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Posted on November 23, 2011, in 25 Things I Love About..., Lists, Movies and tagged , , , , . Bookmark the permalink. 16 Comments.

  1. Wonderful post! A nice and different take of the “I Am Grateful For…” lists! 🙂

  2. Christian Hallbeck

    The face of the boy between 01.50-01.55, in the film “Taste of Honey”. (To get a wider perspective of this moment, I recommend you to watch between 00.00-02.40.) I’ve only seen this film once; and I doubt that I’ll ever watch it again. (It’s good; but not that good. And since I’m very selective now a days… I’m not a cineast like you!) However, I think that the cut to the face of this boy, as he stands quiet and motionless and watches the pregnant young woman, who at this point has doubts about bringing a child into the world… is profoundly powerful and moving at the same time. We have not seen this boy before in the film; and he will not apperar again. But as the young woman is waiting for her friend, she is suddenly standing face to face with life as it is: as it can be. In it’s physical form she is facing what she is most afraid of. The boy just stands there and watches her: living; existing; real… And he is so beautiful! (We don’t know how long they have stood there. It could have been minutes…) I find this cut to the boy’s face to be a highly intelligent way of speaking through pictures!

    • That’s an interesting scene. I’m glad you showed it to me. I might consider watching the rest of the film as it looks intriguing. Thanks for passing it along!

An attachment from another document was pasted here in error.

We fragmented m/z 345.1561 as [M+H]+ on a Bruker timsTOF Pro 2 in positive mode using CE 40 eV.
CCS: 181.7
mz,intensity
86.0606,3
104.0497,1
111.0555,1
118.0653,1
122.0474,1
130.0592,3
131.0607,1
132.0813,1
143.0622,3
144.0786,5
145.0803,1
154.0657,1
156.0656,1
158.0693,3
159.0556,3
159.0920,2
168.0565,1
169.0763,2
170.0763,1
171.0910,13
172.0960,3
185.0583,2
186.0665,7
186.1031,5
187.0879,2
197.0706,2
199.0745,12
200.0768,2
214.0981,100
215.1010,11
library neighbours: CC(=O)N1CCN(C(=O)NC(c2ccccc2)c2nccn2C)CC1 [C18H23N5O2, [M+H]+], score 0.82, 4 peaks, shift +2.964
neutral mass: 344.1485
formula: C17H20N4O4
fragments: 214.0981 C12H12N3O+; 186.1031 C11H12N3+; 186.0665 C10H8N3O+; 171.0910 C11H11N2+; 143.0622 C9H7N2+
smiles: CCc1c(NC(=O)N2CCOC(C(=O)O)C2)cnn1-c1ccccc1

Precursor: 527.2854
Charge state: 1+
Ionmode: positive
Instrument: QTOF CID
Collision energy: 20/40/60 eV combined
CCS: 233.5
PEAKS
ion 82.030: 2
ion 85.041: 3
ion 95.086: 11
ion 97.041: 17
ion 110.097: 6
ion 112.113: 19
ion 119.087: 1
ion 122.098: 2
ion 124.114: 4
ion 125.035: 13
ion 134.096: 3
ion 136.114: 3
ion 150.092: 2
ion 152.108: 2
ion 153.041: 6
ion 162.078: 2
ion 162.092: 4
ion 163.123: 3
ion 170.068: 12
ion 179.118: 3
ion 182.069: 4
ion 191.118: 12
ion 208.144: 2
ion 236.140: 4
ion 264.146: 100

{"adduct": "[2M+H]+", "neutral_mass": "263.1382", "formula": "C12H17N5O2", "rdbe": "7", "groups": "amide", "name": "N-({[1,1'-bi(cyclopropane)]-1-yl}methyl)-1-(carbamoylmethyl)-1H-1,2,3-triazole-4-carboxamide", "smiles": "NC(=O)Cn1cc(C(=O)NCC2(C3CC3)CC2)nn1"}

3. Excellent. I really enjoyed that read. A wonderful look into the soul of Tyler!!

    I am just very happy to see films for free. LOL Living the dream is all I ask for…It has brought me that odd, and almost life shaking feeling I felt on Sunday mornings screening of turin horse…something that will stay with me for a while… it was like being whacked over the head with a fine piece of art house wood!!

  4. This is a great idea for a post! And very interesting picks, too. Whenever I get my Contagion review posted you’ll see one of the things that I am grateful for, cinematically speaking 😉

    • I actually went to see CONTAGION in cinema so I can’t wait to read your review, as I did enjoy the film. Glad you liked my list here; I tried to be as obscure with my choices as possible.

  5. I think you’ve succeeded in being obscure, Tyler! 😛

    This is what I love about being films, and why I write about them. Cinema, like everything else, is subjective, and different things affect us in different ways. Great list!

  6. Man, this is great! So many beautiful moments mentioned here – some I am yet to experience myself.

  7. Bloody brilliant post. I had a series a few months ago a lot like this, but I stopped due to laziness. May just have to pick it up again.

    Oh, and now I have to rewatch Magnolia, so, thanks.

    • I want to rewatch MAGNOLIA too, and I’ve seen it about 20 times. It’s a true cinematic achievement – my favourite American film ever. There’s one long monologue delivered by Jason Robards on his deathbed about how he regrets cheating on his wife, that’s just so beautiful; it’s made even more poignant by the fact this was Robards’ last film before he died.